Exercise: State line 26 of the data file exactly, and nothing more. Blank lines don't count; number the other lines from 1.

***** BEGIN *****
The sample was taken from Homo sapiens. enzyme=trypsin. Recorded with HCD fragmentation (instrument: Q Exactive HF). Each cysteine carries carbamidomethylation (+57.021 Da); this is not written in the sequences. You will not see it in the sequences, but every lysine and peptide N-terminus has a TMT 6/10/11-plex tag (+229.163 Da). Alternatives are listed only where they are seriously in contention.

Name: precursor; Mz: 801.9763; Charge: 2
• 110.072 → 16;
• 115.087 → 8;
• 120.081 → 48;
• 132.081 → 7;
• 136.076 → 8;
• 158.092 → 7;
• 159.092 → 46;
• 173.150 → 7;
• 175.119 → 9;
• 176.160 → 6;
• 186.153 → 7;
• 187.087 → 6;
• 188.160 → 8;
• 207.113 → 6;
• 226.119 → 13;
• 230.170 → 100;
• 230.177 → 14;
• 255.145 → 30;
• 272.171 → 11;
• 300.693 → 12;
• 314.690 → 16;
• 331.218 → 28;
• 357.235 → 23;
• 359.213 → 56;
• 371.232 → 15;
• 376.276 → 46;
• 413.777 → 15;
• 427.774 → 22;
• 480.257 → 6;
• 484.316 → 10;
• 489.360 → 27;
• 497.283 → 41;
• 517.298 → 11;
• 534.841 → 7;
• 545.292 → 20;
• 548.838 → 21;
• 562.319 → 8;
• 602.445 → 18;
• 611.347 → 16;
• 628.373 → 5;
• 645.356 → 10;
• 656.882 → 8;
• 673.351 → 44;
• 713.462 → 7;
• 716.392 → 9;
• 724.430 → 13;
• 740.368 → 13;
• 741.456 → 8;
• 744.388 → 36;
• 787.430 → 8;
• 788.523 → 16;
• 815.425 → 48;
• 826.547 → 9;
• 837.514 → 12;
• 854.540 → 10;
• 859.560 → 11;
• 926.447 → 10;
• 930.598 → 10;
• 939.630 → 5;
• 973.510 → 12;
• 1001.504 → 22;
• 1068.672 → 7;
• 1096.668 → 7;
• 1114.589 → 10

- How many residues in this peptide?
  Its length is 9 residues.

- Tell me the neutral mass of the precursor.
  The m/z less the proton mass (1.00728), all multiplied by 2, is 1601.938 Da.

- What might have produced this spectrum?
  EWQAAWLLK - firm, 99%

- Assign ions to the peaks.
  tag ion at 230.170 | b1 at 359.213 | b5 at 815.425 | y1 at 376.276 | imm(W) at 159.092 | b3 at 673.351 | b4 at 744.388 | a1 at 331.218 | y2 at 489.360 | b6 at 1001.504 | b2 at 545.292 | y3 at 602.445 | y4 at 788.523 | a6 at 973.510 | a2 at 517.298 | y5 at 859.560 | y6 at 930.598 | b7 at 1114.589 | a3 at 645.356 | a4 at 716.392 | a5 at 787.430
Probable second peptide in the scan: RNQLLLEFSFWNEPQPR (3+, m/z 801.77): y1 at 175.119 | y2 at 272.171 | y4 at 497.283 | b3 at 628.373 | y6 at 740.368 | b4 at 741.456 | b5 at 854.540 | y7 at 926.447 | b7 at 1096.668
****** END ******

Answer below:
• 359.213 → 56;